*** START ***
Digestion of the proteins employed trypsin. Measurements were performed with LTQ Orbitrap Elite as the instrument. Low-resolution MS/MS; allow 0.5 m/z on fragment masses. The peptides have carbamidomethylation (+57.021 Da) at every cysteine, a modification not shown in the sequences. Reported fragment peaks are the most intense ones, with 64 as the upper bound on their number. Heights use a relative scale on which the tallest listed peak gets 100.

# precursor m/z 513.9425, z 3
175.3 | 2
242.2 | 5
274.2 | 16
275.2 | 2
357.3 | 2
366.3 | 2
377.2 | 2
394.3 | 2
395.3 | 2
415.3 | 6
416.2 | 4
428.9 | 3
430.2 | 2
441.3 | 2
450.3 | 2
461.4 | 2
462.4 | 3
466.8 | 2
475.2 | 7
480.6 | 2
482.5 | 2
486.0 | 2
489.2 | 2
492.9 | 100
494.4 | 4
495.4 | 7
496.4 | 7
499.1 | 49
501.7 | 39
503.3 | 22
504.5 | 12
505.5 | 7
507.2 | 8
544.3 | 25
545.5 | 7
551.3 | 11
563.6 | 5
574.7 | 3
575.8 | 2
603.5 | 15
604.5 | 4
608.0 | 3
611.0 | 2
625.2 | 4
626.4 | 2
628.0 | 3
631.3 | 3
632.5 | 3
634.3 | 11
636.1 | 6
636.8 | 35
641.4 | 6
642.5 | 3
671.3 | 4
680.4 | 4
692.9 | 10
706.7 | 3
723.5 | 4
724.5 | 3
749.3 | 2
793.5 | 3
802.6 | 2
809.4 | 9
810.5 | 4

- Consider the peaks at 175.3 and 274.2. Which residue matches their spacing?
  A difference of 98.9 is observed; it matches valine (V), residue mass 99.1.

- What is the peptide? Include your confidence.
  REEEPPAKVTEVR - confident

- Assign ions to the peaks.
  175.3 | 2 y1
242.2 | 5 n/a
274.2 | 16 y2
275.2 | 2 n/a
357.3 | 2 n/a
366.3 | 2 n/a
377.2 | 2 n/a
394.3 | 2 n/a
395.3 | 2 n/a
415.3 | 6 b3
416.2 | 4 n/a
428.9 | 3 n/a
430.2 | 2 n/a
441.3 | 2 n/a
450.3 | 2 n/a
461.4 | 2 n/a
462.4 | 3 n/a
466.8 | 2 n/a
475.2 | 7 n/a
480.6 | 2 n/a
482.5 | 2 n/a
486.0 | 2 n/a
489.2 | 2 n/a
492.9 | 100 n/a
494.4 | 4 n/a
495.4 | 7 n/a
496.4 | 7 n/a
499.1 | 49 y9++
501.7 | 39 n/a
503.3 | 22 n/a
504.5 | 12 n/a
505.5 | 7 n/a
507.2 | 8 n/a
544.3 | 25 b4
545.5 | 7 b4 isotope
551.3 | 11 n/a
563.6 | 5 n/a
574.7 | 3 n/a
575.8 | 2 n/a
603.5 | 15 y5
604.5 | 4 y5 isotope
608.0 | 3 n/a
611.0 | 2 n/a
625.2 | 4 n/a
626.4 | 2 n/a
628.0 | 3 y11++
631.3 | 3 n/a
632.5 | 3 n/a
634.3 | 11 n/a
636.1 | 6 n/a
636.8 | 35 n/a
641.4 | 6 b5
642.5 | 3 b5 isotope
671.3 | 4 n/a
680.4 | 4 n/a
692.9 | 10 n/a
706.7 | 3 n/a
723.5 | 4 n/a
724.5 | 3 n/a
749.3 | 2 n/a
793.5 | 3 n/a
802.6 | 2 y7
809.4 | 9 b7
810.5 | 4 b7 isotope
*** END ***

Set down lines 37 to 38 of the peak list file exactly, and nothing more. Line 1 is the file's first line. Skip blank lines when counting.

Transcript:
545.5 | 7
551.3 | 11